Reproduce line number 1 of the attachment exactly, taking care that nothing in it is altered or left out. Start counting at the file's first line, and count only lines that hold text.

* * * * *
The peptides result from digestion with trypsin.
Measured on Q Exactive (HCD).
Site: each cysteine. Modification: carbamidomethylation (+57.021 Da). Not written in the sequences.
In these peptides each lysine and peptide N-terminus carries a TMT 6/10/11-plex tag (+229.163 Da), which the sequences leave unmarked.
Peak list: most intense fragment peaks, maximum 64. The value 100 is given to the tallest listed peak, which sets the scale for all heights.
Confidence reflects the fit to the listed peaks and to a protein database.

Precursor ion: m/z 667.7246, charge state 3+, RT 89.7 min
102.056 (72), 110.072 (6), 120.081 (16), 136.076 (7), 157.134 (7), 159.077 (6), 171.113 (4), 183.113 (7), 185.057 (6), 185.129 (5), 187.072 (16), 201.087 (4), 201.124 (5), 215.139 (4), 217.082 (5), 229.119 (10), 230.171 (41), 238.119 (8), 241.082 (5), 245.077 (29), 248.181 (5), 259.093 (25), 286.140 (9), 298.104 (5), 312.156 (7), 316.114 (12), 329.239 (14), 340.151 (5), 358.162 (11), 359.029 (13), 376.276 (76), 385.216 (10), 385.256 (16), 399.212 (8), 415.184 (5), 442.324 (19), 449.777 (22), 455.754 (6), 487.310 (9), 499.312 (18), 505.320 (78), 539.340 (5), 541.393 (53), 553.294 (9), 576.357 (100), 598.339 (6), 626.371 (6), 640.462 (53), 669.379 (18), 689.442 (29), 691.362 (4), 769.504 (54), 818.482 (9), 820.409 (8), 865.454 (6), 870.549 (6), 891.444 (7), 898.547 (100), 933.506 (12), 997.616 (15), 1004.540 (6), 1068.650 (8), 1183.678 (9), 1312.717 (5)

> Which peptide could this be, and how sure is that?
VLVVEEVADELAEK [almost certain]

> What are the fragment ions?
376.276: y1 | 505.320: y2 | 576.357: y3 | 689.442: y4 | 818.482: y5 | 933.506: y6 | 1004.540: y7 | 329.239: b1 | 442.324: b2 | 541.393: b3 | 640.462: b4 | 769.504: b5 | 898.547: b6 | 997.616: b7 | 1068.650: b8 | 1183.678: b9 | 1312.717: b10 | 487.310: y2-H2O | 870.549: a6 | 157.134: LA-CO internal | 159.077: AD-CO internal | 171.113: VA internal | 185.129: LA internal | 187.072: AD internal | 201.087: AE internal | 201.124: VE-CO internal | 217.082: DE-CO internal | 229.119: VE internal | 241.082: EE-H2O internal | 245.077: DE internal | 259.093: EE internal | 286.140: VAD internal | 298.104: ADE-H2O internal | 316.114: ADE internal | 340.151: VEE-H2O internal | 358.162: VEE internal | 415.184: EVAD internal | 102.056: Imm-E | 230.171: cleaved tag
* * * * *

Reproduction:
The peptides result from digestion with trypsin.